Our previous data suggested that Dl functions in SUPs to activate Notch in LEPs (Shen and Sun, 2017). However, the ligand required for Notch signaling in the pIIb and SC remains a mystery as knockdown of either Dl or Ser did not affect pIIb or SC specification. We reasoned that RNAi knockdown may not completely disrupt Dl or Ser function. Therefore, we generated Dl or Ser mutant clones using the mosaic system. Perhaps surprisingly, neither Dl nor Ser mutant clones affected SC fate. When we induced Dlrev10 clones at 20 h APF and examined them at 48 h APF, we observed either three- or six-cell clones. All three-cell clones contained a Hnt+ SC. The remaining two cells in the clones exhibited either faint Hnt expression (characteristic of AC) or no Hnt expression (characteristic of BC) (Fig. 2A). All six-cell clones contained two Hnt+ SCs, two ACs and two BCs, which were likely P0 clones that engendered two SUPs (Fig. S1A). These data are consistent with our previous RNAi analysis (Shen and Sun, 2017) and suggest that Dl is not required for SC fate. To test whether Dl mutant clones disrupt Dl function, we generated the same Dlrev10 clones in the Drosophila ovary. As expected, Dl-mutant follicle-cell clones prematurely activated Hnt in stage-five egg chambers (Fig. S1B; Palmer et al., 2014). This indicates that Dl is indeed disrupted in the Dlrev10 clones.
Similar to Dl mutant clones, both SerRX82 and SerRX106 SUP clones contain three cells with one Hnt+ SC at 48 h APF (Fig. 2B and Fig. S1C). Both SerRX82 and SerRX106 mutant lines have been used to disrupt Ser function (Lebestky et al., 2003; LeBon et al., 2014). These studies suggest that removing Ser alone will not disrupt Notch signaling in the SC.
Notch signaling can be activated by Dl and Ser either independently or redundantly (Palmer et al., 2014; Zeng et al., 1998). To test these two possibilities, we generated Dlrev10 SerRX82 double-mutant SUP clones at 20 h APF. Strikingly, none of the Dlrev10 SerRX82 SUP clones contained Hnt+ SCs (Fig. 2C), indicating a SC-to-BC transformation and Notch signaling disruption. When Dlrev10 SerRX82 clones were generated in pIIa cells at 26 h APF, none of the two-cell clones at 48 h APF contained Hnt+ SCs (Fig. 2D). This result points to an efficient SC-to-BC transformation. We also observed that Dl Ser mutant BC clones disrupted SC specification in corresponding twin-spot clones (wild-type clones) when we induced clones at 28 h APF (Movie 1). Together, these data suggest that Dl and Ser function redundantly in BCs to activate Notch signaling in SCs.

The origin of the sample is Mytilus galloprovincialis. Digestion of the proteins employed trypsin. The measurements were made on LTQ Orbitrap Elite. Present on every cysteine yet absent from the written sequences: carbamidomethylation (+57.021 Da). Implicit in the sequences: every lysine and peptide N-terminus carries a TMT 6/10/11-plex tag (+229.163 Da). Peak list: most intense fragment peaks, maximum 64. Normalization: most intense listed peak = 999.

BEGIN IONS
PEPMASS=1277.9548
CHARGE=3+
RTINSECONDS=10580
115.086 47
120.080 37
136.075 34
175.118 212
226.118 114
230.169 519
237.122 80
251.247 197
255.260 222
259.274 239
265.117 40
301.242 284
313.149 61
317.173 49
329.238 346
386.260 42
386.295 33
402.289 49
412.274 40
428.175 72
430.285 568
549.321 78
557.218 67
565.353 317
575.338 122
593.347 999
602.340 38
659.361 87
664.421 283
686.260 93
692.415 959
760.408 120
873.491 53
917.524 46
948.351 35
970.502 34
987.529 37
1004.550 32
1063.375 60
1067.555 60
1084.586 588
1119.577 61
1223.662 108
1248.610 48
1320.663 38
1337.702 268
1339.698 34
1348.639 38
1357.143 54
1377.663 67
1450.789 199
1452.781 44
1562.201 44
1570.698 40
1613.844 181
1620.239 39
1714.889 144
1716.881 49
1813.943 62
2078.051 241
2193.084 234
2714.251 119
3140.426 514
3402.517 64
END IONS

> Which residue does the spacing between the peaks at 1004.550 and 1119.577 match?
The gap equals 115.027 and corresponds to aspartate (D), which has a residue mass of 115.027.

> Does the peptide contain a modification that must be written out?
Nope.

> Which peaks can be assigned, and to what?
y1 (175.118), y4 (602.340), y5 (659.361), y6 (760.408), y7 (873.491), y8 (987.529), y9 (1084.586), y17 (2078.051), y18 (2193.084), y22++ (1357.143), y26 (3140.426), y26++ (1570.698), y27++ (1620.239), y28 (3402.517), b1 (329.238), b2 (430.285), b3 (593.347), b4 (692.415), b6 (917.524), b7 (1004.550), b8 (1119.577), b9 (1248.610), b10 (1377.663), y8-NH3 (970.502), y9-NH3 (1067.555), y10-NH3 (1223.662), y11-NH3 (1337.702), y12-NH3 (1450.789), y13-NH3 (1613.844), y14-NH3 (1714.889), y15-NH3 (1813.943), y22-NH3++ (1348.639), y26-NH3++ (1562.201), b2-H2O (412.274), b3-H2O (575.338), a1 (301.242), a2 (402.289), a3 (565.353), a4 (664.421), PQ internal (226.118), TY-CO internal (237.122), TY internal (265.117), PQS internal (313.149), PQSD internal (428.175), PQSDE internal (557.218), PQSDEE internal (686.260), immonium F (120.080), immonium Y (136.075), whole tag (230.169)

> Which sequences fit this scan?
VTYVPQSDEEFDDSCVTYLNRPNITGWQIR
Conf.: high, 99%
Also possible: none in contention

Dl activates Notch signaling for pIIb/AC specification
We next tried to determine the ligand source for Notch signaling in pIIb cells, which differentiate into ACs. When Dl Ser mutant clones were induced at 20 h APF, we frequently observed three-cell clones containing two BCs and one cell with low Hnt expression (Fig. 2C), indicating an AC. To test this hypothesis, we stained the tissue with the Cut antibody, which specifically labels ACs at 48 h APF. We found that most three-cell clones of DlRev10, SerRX82, SerRX106 and DlRev10SerRX82 had one Cut+ AC (Fig. 3A-C, Fig. S2A). This suggests that removing both Dl and Ser in SUPs is not sufficient to disrupt Notch signaling in pIIb specification. Consistent with this conclusion, most of the generated clones were three-cell clones, unlike N55e11 four-cell clones (Fig. 1B,C).
Several hypotheses can explain why Dl Ser double-mutant clones do not disrupt pIIb specification: (1) remnants of Dl or Ser protein in Dl Ser mutant pIIa cells are sufficient to activate Notch signaling in pIIb cells; (2) Dl or Ser from adjacent cells, such as epithelial cells, can activate Notch signaling in pIIb cells; or (3) Notch signaling in pIIb cells is activated in a ligand-independent manner. To test the first hypothesis, we generated Dl Ser double-mutant P0 clones at 8 h APF and examined the clone composition at 48 h APF. This way, the two divisions away from Notch activation in pIIb cells should yield enough time for Dl and Ser to be diluted or degraded. Surprisingly, Dl Ser double-mutant clones still contained normal Cut+ ACs. We examined clones with four or more cells, which were likely P0 clones. Ninety-seven percent of these clones contained one to three Cut+ ACs (Fig. 3D). The clone size varied as the lineage above SUP was not fixed. Therefore, we calculated the ratio of Cut+ ACs to BCs and BC-like cells (transformed from SCs), all of which can be differentiated from ECs by their faint Cut staining when overexposed during image acquisition. The ratio of ACs to BCs and BC-like cells in Dl Ser clones is 0.43, which is close to the expected ratio of 0.5 and does not significantly differ from the ratio of 0.48 in clones induced at 20 h APF (Fig. 3E). This result suggests that Dl Ser mutant P0 clones do not affect pIIb/AC specification. Therefore, it is unlikely that Dl or Ser protein remnants activate Notch signaling in pIIb cells in Dl Ser mutant clones.